Vittol Group

14 December 2020
According to Department of Justice, Vitol has admitted to paying bribes amounting to $8million to Petrobras executives between 2005 and 2014. Petrobras officials in return gave Vitol information about its tenders, including the price of the highest bid from competitors. This enabled Vitol to bid at prices favourable to itself.

After maintaining over many years that it had zero tolerance for corruption, Vitol, the world’s largest oil trading firm, has admitted now that that it has been paying bribes to government officials in Ecuador and Mexico, through a network of shell companies and sham contracts.

Under a deferred prosecution agreement between Vitol Group’s U.S. unit and the Department of Justice, Vitol has agreed to pay $160 million to regulators in the U.S. and Brazil.

In an email response to Reuters, Petrobras said that it had stopped trades with Vitol. It stopped trades with Trafigura and Glencore who are also accused of similar corruption.

Prosecutors in Brazil have charged some former Petrobras employees and middlemen who worked directly with top executives at Vitol. Brazilian prosecutors last week levelled corruption charges against two former Trafigura executives.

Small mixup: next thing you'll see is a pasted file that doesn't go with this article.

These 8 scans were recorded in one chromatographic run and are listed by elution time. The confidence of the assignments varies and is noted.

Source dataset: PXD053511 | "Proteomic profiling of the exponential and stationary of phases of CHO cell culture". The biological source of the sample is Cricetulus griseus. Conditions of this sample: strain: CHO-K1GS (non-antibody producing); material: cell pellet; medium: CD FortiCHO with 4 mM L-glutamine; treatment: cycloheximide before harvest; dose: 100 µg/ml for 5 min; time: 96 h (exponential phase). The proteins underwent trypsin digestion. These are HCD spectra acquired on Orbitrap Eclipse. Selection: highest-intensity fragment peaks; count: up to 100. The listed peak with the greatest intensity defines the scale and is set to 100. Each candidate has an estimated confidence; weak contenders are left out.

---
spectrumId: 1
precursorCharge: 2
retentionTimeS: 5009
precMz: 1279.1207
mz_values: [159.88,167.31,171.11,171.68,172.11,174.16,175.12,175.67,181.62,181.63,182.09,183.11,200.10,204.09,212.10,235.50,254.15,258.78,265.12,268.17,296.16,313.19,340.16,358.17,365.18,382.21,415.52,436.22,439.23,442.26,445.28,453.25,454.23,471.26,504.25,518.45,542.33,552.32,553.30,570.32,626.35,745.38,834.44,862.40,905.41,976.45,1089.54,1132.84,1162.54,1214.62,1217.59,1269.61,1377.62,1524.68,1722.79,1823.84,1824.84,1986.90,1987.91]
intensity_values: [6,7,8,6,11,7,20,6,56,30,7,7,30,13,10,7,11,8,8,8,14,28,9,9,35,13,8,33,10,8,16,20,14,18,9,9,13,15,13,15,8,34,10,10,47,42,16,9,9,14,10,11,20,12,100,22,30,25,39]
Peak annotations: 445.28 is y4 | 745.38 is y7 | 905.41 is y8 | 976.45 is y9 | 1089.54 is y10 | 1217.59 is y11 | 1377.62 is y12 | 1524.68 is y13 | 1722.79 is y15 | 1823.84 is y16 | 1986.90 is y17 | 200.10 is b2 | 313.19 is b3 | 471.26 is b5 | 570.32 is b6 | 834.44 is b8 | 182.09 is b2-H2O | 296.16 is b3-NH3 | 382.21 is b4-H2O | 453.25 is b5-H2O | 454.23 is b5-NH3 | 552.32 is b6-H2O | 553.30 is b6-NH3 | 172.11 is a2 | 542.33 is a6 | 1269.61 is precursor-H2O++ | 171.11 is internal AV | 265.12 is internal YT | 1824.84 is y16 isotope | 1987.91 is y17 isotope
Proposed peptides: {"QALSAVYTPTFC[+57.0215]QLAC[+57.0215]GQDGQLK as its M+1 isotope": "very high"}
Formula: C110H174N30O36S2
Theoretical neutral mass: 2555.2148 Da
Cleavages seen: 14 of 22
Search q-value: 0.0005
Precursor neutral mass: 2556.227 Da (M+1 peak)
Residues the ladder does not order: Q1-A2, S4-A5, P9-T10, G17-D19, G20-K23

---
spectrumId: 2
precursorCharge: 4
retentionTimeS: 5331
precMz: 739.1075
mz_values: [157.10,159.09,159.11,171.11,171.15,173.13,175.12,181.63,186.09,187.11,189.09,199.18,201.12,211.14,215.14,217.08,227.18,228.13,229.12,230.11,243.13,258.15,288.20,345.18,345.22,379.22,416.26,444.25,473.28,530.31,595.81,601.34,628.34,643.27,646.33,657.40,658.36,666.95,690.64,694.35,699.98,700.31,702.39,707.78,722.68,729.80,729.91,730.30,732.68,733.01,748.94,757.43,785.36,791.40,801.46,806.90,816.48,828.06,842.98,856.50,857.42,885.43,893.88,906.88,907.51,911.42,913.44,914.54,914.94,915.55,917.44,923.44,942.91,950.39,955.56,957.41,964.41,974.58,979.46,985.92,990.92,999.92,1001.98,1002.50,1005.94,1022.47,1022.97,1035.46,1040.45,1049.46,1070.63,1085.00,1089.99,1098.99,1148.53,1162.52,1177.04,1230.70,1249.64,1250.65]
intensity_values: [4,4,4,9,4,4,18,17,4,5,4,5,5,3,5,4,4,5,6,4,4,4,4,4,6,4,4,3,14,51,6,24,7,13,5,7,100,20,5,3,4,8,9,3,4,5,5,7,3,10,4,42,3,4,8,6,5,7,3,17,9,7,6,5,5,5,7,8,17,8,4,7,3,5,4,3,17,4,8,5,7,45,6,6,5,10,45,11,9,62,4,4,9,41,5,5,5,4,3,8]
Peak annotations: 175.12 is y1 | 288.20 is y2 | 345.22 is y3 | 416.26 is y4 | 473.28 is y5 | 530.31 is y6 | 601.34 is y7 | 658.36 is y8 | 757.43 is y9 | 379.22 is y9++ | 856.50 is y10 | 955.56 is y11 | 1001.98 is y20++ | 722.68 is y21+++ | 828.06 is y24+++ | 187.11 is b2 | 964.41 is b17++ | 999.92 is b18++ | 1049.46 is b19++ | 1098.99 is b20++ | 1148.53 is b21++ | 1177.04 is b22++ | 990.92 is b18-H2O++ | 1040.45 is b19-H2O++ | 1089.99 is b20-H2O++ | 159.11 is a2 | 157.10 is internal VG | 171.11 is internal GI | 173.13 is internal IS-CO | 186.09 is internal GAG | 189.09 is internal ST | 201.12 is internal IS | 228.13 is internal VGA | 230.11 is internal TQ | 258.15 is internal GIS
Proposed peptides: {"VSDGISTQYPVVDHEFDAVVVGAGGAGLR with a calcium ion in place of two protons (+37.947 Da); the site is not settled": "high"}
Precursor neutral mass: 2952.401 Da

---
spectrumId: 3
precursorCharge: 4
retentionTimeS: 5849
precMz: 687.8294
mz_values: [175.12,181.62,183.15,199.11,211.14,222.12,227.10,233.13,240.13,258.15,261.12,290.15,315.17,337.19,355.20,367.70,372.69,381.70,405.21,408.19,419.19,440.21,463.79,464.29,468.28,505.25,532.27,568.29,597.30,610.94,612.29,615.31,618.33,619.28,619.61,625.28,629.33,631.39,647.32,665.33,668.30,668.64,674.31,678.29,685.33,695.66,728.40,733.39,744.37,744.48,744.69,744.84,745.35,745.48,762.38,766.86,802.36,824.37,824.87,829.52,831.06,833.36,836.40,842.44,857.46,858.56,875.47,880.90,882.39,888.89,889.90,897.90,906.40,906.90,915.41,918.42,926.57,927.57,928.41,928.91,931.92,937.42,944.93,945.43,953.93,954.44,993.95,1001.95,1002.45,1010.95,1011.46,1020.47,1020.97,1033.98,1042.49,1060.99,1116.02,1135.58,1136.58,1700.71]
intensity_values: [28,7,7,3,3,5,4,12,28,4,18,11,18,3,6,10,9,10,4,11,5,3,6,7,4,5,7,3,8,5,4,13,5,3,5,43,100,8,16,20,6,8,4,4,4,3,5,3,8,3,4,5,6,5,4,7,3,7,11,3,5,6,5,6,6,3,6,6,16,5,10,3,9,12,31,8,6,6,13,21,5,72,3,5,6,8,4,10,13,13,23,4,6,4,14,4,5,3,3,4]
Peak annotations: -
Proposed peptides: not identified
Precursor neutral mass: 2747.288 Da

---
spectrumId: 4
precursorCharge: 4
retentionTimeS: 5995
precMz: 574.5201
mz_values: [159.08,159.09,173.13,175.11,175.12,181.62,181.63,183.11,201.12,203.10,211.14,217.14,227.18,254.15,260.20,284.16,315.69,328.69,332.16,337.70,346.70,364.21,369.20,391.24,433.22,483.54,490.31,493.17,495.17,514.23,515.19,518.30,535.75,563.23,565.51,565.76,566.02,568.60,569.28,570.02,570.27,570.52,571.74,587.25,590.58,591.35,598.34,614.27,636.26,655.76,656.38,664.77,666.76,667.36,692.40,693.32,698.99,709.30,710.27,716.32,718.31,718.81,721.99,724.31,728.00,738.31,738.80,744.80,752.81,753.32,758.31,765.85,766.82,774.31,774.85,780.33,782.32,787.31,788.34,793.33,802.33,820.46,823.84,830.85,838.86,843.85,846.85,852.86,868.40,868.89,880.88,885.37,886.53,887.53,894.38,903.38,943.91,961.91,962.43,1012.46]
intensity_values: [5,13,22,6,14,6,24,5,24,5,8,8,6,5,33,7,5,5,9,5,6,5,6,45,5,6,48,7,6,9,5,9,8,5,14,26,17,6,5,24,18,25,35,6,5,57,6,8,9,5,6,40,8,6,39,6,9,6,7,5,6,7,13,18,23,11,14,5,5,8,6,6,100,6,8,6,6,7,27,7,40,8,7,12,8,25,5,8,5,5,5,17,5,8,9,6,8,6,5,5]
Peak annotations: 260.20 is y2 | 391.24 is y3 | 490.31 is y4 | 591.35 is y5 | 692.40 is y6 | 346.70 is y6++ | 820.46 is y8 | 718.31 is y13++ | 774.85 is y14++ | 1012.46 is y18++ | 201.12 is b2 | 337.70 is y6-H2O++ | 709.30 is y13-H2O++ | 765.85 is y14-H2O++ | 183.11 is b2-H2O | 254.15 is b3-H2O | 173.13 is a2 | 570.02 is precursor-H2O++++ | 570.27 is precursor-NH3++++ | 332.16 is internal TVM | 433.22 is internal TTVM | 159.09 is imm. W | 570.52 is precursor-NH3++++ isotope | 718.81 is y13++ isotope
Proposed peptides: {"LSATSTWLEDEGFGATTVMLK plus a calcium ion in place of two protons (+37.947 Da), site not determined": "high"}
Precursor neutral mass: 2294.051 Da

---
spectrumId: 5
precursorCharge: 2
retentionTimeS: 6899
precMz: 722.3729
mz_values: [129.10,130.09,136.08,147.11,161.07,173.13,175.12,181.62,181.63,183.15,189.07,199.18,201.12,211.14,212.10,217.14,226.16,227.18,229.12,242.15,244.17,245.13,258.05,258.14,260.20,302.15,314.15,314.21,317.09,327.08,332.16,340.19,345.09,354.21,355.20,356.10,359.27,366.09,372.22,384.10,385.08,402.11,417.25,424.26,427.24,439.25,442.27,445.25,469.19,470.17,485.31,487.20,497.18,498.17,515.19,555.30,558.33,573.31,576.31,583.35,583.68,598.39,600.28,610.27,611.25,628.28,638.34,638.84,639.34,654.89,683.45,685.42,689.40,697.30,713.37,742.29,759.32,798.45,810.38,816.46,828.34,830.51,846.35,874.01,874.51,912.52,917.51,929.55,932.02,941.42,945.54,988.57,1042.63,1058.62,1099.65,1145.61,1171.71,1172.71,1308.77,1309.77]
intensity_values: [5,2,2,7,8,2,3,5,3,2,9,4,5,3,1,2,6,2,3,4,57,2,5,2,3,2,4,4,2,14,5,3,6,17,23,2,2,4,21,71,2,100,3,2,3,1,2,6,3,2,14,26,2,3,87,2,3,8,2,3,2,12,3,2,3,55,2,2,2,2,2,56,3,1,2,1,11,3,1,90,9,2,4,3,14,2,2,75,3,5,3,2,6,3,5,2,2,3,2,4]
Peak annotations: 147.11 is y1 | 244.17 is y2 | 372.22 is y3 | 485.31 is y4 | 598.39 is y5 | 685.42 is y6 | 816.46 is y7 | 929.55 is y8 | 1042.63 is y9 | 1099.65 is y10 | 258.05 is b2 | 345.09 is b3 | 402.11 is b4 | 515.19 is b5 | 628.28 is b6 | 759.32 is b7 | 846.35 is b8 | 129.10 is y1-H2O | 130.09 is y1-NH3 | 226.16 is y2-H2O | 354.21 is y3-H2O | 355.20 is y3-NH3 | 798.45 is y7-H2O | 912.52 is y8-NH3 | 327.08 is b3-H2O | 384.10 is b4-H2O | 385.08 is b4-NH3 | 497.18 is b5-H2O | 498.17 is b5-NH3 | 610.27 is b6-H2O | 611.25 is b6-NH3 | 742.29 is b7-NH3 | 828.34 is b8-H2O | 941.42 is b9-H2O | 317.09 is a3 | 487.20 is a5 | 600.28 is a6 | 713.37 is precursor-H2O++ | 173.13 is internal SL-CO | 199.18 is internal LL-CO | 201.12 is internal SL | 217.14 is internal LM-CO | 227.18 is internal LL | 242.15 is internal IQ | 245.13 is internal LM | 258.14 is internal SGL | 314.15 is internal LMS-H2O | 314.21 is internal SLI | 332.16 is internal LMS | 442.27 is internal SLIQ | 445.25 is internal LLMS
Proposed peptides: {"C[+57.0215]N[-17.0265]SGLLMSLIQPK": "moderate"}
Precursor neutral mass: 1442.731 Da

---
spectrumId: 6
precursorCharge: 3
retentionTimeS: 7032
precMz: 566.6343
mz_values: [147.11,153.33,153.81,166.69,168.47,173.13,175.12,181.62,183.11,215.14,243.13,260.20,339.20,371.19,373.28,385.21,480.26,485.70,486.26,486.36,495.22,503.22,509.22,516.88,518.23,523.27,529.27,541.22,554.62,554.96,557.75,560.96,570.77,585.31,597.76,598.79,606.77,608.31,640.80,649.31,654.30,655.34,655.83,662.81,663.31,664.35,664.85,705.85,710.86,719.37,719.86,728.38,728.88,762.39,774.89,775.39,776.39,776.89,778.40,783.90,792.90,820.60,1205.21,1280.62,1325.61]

Reuters said that Brazilian prosecutors charge small figures with corruption and work towards a plea bargain which will lead them to the sharks.

Once Vitol had a deal pending to purchase a stake in Petrobras’ valuable Nigerian oilfields but Petrobras said that there were no indications of wrongdoing in that deal but it would be up to Brazilian regulators to take the final decision.

In the meantime, Brazilian authorities on Thursday charged 12 people in connection with an alleged bribery meant to benefit oil trader Vitol Group at the expense of Brazil’s state-led oil firm Petroleo Brasileiro SA (Petrobras). The prosecutors said one of Vitol’s top executives, Mike Loya, head of the firm in the United States, and Antonio Maarraoui, the company’s head for Latin American and the Caribbean, had full knowledge of the scheme. Neither Loya nor Maarraoui was charged yet.

Brazilian prosecutors last week filed formal corruption charges against two former Trafigura executives.

NDTV and Reuters reported.